While no NBA team has drawn a bead on any Mix Tapes player since Alston, the tour's success is changing kids' aspirations. "The goal was once to go to a major college, get drafted and make the league," says Alston, who pronounces the company's name as most New York players do, AND-one, with the stress on the first syllable. "Now it's dribble a hundred times, lay on your best move and get picked out of the open run."
As he plies the summer camp circuit, Brian McCormick, a 28-year-old coach who runs basketball clinics on the West Coast, hears colleagues blame the Mix Tapes for everything from Why Johnny Can't Shoot to the U.S. Olympic team's failure to win the gold medal in Athens. But McCormick takes a different approach. As a counselor at various venues, including his own Hard 2 Guard camps, he turns the Tapes to his advantage, using them to get kids to approach drills with a concrete goal. "Being able to measure improvement keeps them motivated," he says. "A kid can set a goal when he practices shooting, like 80 percent from the free throw line or three of five from beyond the arc. But it's much harder to quantify improvement as a ball handler. Once you've mastered a Mix Tapes move, even if you never use it in a game, you've done the work, and that gives you a confidence that makes you more assertive with the ball."
In 2001 the directors of the Hoopmasters Camp in Los Angeles entrusted McCormick with a nine-and-under boys' team. He screened an early tape for the squad and, to make drills more fun, spent part of every practice working on a Mix Tapes move. At the AAU nationals two coaches told him he had the best ball handling team in the age group. "I got into this business when kids were losing interest and the NBA was almost unwatchable," McCormick says. "Teams were either pounding the ball into Shaq or running triple screens for Iverson along the baseline or clearing out for T-Mac on the wing. Then this came along, and it was something new, something to do besides a dunk. A kid who can't dunk can have a tight handle. The problem comes when kids think they can pull a move off and don't realize that Hot Sauce spent 15 years working on it before going on tour. But generally too much time is spent saying the And1 stuff is bad and not enough figuring out how it can be used."
Smart coaches realize that the beat-'em-off-the-bounce mind-set dovetails with the prevailing rules, especially at the high school and college levels. The shorter (compared with the NBA) three-point shot throws a huge advantage to a team with a point guard who can penetrate and pitch to a teammate out at the arc. Coaches may win points with their colleagues for devising an offense full of motion and screens, but players ultimately have to make shots, and it's much harder to sink a jumper after curling off a screen than by simply catching and shooting.
Bashers of the Mix Tapes are known around the And1 offices as "the haters." When And1 marketing manager Chris Hightower goes into locker rooms to look for endorsers or to sign up college teams, coaches rag on him. Maybe they shouldn't; the majority of the Skip clips on Volume One end with a pass. "When Rafer finally got off the bench, he had one of the highest assist-to-turnover ratios in the league," Berger says. "In streetball the best plays are crossovers, dimes [assists] and [alley-] oops. Only the crossover is 'about me.' The other two are passes."
But, of course, "the haters" give And1 an opportunity to practice more marketing jujitsu. When Owens took heat for speaking heresy to The Boston Globe over the winter--"This ain't 1950, Bob Cousy running around," he said, and went on from there--And1 pounced. Never mind that the Cooz introduced behind-the-back and through-the-legs moves to the basketball mainstream; the company turned AO's comments into the basis for an ad campaign in Slam and Dime: "You think I'm messing up the game," the copy read. "I don't give a damn. This ain't no mom and dad white picket fence basketball. 1950 is over. You got a problem with it, call AO." The ad included a phone number (Philly area code, of course) on which more than 7,000 callers left messages in the first two weeks. Messages of solidarity, it's safe to assume.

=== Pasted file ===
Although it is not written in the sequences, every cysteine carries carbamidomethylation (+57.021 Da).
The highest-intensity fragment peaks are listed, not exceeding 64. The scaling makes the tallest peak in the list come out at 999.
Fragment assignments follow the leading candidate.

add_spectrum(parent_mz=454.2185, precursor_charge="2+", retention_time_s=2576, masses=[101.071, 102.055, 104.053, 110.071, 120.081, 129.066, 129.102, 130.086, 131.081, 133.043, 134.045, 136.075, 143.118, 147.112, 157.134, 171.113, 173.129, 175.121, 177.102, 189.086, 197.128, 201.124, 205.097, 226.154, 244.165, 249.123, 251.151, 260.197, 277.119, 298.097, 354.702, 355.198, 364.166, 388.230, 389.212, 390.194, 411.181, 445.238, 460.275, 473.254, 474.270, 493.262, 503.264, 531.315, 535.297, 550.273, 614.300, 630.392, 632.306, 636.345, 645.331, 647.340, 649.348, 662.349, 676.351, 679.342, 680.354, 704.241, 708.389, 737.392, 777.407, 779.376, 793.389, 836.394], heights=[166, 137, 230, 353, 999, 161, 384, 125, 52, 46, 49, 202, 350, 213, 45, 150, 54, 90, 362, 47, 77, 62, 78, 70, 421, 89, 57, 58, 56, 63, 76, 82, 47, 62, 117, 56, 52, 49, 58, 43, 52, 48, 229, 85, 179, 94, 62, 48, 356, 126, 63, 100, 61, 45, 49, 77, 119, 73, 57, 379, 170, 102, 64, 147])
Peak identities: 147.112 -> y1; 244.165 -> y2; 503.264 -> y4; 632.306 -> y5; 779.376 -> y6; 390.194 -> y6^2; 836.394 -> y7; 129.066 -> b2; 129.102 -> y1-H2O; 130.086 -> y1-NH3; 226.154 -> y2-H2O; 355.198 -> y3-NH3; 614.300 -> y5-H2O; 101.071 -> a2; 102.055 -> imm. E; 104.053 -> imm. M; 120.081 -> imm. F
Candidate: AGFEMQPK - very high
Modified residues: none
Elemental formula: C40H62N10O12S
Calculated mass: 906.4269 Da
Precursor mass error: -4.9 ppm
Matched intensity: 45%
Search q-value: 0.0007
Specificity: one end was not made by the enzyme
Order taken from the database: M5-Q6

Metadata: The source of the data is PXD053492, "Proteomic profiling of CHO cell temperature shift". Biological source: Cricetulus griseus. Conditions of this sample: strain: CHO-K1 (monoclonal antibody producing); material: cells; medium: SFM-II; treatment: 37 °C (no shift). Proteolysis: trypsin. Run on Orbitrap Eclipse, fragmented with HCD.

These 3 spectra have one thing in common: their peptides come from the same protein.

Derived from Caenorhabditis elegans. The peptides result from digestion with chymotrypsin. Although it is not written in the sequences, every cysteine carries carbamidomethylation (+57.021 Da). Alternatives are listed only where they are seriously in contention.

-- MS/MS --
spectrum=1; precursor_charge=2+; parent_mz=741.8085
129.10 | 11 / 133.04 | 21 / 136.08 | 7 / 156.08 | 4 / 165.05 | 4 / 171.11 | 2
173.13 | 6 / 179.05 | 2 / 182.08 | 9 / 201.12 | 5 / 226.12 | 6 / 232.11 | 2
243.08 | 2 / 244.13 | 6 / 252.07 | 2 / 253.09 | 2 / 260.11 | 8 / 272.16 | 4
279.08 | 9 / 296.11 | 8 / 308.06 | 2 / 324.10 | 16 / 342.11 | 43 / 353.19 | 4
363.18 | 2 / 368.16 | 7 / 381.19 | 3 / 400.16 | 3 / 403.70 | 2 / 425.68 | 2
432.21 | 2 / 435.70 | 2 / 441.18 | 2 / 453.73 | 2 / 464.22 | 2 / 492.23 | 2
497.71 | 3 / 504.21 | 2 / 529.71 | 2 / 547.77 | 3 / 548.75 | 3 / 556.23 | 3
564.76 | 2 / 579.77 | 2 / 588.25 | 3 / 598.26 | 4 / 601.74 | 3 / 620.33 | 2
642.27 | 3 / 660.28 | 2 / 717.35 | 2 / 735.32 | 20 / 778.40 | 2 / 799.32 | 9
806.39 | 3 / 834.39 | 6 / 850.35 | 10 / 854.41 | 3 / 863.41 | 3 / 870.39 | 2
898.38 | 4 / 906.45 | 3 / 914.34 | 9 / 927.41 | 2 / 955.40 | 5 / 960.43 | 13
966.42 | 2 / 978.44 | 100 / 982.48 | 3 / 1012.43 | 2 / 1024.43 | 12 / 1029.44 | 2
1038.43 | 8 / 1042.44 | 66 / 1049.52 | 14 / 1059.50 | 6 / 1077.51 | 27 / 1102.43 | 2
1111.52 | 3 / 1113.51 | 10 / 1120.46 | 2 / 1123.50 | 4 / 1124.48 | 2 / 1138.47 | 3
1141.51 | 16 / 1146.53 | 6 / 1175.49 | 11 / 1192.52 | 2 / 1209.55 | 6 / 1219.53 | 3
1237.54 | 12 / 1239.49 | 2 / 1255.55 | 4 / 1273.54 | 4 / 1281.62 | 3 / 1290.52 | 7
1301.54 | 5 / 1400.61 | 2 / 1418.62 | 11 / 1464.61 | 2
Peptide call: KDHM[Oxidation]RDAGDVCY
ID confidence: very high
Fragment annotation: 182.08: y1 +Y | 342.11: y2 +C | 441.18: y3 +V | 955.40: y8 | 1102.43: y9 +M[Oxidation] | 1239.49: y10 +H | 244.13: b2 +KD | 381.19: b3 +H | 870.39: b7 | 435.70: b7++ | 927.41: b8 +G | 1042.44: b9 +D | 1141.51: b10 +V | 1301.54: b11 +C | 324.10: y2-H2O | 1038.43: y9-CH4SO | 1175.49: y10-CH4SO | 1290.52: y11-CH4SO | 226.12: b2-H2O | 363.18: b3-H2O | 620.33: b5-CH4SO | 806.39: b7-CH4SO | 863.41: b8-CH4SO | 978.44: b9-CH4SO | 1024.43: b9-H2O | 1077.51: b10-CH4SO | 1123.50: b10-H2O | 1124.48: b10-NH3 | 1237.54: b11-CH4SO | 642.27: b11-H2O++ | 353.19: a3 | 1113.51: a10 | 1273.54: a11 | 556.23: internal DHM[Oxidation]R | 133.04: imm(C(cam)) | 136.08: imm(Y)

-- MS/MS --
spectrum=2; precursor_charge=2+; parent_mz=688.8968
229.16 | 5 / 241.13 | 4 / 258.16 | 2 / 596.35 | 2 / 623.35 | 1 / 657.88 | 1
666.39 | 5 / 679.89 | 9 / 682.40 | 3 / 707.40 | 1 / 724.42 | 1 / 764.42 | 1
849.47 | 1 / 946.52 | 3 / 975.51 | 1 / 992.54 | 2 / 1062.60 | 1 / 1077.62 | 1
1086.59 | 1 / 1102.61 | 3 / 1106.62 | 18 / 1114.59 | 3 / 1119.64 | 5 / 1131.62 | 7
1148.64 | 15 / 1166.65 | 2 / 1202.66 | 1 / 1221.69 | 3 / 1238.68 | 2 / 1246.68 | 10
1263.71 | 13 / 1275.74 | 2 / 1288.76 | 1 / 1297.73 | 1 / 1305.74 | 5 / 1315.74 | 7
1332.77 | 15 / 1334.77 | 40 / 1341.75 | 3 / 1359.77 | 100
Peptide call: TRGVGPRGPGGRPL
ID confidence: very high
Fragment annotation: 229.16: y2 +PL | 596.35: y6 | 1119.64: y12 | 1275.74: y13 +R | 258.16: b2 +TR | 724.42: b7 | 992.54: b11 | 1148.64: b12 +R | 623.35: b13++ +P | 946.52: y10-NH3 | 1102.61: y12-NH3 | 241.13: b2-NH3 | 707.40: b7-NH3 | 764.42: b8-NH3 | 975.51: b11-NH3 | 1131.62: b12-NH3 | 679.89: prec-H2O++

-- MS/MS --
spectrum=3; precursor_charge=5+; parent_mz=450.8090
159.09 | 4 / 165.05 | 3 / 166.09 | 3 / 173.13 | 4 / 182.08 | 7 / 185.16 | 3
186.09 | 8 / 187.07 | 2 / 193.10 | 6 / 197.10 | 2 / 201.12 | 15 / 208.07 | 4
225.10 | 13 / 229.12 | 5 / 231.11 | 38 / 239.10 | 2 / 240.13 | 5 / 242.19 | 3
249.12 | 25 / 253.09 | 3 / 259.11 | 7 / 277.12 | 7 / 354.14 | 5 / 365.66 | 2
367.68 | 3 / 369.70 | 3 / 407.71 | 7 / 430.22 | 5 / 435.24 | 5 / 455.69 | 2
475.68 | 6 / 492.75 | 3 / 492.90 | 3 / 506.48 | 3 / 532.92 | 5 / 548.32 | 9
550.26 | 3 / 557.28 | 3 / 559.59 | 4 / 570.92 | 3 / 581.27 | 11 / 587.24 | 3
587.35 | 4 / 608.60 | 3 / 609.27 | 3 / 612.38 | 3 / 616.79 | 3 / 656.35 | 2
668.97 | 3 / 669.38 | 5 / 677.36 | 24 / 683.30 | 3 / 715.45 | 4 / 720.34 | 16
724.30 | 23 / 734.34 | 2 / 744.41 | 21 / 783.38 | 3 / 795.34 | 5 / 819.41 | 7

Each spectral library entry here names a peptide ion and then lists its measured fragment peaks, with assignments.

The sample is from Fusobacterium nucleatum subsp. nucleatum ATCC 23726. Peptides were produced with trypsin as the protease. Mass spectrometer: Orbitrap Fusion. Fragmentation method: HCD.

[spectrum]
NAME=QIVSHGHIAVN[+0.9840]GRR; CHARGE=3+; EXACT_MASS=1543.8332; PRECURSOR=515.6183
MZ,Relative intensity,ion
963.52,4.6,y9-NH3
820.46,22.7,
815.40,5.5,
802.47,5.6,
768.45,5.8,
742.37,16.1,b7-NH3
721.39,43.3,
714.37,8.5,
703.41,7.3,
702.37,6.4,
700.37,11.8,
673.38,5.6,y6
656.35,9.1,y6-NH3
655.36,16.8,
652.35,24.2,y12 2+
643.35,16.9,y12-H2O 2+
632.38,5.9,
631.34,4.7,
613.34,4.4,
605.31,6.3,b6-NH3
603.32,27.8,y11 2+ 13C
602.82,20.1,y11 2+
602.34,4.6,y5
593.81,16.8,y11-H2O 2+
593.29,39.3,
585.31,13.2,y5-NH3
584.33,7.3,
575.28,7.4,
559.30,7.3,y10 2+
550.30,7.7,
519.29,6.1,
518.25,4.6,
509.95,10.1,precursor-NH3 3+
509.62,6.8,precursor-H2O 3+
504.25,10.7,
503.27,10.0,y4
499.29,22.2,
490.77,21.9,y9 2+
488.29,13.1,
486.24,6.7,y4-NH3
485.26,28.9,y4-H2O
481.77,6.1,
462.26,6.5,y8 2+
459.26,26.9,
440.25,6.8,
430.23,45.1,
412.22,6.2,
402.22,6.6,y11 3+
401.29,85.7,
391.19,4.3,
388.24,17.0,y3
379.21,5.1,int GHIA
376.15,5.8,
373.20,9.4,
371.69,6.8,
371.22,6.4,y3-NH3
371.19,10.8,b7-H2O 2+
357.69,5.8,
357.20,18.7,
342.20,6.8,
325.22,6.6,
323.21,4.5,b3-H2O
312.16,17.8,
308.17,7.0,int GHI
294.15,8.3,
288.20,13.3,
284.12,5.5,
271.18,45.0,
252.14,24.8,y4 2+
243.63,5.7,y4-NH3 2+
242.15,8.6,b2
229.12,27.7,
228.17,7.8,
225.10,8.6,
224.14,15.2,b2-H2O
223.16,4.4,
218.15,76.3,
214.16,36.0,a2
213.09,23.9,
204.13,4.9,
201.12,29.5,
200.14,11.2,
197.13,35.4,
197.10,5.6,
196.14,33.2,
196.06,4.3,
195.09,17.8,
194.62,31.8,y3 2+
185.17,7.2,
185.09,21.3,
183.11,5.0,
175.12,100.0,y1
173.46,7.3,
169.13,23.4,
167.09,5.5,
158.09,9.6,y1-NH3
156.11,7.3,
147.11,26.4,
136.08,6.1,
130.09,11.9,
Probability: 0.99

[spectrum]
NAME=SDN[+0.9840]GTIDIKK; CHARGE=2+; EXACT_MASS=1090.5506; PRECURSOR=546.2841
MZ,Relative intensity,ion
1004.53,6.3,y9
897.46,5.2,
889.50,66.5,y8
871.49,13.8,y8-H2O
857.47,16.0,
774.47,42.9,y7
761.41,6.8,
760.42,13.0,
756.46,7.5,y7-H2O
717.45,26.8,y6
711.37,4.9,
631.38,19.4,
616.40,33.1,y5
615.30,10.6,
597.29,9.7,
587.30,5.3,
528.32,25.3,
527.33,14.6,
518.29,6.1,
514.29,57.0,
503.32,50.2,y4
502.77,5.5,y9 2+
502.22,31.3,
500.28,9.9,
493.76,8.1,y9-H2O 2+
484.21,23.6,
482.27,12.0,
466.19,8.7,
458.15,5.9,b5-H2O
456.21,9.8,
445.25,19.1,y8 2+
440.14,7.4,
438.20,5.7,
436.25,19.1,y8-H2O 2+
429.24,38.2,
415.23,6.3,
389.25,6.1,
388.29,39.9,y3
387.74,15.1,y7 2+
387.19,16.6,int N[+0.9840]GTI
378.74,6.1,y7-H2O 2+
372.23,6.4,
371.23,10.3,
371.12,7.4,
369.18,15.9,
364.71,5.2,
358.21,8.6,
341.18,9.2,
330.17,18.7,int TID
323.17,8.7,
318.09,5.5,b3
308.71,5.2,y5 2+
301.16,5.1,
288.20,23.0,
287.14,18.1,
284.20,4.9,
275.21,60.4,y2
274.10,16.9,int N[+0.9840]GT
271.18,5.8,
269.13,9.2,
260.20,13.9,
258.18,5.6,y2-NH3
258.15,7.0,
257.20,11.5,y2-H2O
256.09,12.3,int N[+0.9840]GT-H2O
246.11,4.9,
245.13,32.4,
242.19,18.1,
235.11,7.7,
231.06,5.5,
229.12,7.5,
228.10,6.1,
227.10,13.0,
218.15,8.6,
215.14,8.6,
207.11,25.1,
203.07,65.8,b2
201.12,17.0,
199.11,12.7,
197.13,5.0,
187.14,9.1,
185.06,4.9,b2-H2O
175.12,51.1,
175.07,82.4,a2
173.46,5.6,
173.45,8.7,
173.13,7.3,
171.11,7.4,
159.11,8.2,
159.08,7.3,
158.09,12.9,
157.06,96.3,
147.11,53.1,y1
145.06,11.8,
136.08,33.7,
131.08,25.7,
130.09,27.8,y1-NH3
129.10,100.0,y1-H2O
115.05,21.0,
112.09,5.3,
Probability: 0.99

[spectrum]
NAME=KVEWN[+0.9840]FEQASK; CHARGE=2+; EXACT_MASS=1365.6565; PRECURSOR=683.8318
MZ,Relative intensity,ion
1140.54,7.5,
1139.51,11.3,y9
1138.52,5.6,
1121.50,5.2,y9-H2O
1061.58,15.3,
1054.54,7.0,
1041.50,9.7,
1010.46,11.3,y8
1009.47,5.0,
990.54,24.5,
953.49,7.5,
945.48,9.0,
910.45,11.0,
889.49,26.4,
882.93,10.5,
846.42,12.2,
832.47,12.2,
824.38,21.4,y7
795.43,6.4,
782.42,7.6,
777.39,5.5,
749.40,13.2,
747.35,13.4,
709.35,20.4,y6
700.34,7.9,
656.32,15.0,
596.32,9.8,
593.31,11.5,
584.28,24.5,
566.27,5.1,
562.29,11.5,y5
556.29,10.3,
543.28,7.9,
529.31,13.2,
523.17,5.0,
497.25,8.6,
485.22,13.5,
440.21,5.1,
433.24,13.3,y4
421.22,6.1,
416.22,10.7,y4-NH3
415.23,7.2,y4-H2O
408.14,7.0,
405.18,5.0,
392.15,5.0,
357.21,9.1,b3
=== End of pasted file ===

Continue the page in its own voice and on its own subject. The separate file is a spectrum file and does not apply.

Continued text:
"I'm tired of us being [labeled] 'ambassadors of negative basketball,'" Owens says. "In the NBA you've got Tracy McGrady taking 40 shots a game, and Steve Nash doesn't even run plays for the Suns. Dick Vitale's doing Mix Tape tricks in that DiGiorno [pizza] commercial, and nobody says Dick Vitale hates the game." Owens believes players on the tour should be accorded more respect, not less, because they're essentially being graded on a curve: "The opposing team only has to score. We have to score and entertain. It's like starting out 20 points behind."
In fact, even the game's establishment has been forced to take seriously its obligation to entertain. "The game has changed," Naclerio says. "The Phoenix Suns don't come down and do Mix Tape moves, but they play a very entertaining style. They've made basketball fun again for basketball people. NBA coaches were overcoaching, calling every play."
As Naclerio drifted through St. Louis hotel lobbies at this year's Final Four, acquaintances began to needle him, calling him "power guy." Yeah, right, he thought to himself. Some power: At the time he was trying to hook on as an assistant at St. John's and couldn't even get an interview. He didn't yet know what those friends knew--that the St. Louis Post-Dispatch had just named him one of the 50 most powerful people in college basketball for having midwifed the Mix Tapes and "changing the way kids play."
Told that Volume Eight will include an in-transition, behind-the-back, bounced alley-oop for a dunk, Naclerio lets out a cackle. At the 2002 Final Four the National Association of Basketball Coaches honored him, along with John Wooden and Dave Gavitt, for being a "Guardian of the Game." The irony is enough to make an old coach feel skated and boogied and bopped on, not to mention crossed over and crossed up. But on balance--remember balance?--quite happily so. "It's like a buffet," he says. "You offer kids everything and hope they're smart enough to take what works. This stuff is dessert. You just hope they won't eat too much of it."